Washington Capitals / Wizards owner Ted Leonsis has long maintained a rep for accessibility and awareness of nu media, but those days are over, writes the Washington Post’s Dan Steinberg.   Leonsis, besieged with mountains of fan email, has decided to put the kibosh on his Caps and Wizards accounts at the end of the month.  Now, if Leonsis has to interact with the fans, he’ll just have to settle for the old-fashioned method : assaulting them.

“I’m not learning anything any more,” Leonsis told me Monday afternoon, not long after he had gone through that day’s batch of fan e-mails. “I just found myself spending an hour or two hours every day, and it wasn’t helpful any more. I’m finding that meeting with people one-on-one, being on message boards, reading comments on [The Post’s Web site] — it’s just a better, more efficient way. And to be honest, e-mail has changed. It just has changed dramatically from the way you communicate to the way you sell.”

I assumed Leonsis was checking out because the tone of his e-mails had gotten less civil, but he said the reverse was actually true. When he first started responding to fans, the Caps were a less successful team, and fans unleashed “pent-up frustration” through e-mail, which helped the owner learn about his base.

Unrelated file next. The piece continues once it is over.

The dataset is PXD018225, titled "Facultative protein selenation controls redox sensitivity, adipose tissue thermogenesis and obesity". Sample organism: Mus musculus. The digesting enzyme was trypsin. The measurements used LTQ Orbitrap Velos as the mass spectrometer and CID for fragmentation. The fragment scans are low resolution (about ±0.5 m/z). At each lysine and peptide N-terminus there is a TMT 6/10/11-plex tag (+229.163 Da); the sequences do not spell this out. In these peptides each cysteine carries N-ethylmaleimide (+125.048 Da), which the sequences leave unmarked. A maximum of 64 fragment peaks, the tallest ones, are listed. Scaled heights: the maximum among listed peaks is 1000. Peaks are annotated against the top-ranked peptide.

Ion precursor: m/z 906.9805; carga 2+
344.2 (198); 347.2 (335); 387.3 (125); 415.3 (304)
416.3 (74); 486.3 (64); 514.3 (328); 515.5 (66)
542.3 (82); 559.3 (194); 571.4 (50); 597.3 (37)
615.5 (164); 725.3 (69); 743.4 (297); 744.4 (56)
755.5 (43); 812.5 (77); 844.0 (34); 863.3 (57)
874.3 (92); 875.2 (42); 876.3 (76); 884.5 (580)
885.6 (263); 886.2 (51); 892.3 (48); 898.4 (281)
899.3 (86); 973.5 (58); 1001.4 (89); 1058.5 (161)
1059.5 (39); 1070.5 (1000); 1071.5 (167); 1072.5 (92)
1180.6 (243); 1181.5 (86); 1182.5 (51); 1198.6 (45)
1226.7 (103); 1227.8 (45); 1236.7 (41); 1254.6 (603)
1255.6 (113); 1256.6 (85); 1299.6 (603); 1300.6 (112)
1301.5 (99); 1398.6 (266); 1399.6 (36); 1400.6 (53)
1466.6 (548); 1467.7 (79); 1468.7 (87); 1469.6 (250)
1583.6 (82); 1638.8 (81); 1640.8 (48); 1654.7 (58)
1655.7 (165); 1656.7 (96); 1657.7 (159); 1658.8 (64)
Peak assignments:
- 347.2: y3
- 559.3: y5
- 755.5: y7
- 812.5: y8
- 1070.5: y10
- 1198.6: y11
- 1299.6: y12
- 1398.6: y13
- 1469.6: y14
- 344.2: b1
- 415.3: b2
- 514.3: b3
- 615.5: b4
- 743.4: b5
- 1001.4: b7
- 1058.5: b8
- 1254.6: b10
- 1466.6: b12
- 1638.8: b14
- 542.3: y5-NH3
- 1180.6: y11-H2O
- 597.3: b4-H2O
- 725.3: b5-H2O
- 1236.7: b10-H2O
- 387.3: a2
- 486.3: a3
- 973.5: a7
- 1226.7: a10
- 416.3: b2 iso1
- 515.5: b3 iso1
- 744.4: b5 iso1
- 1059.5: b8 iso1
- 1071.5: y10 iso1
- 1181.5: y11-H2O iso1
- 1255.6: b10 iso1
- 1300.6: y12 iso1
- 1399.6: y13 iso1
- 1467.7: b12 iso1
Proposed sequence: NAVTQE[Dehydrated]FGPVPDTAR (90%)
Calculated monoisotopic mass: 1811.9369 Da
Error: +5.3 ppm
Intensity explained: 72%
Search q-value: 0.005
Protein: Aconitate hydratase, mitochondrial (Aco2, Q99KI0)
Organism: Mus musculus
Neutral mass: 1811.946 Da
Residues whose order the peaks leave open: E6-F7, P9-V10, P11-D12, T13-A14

But now he gets e-mails from a guy in Vancouver who wants the Caps to trade for Roberto Luongo, or notes from a mother in Nashville whose daughter needs help with a fundraiser, or queries about what he thinks about the political situation in Cyprus.

“I have lots of other ways to get input and interaction; this one just ran its course,” Leonsis said. “I just feel that e-mail has lost its initial reason for being. It used to be a one-on-one way to communicate. Now it’s more about spam and push marketing and anonymous communications.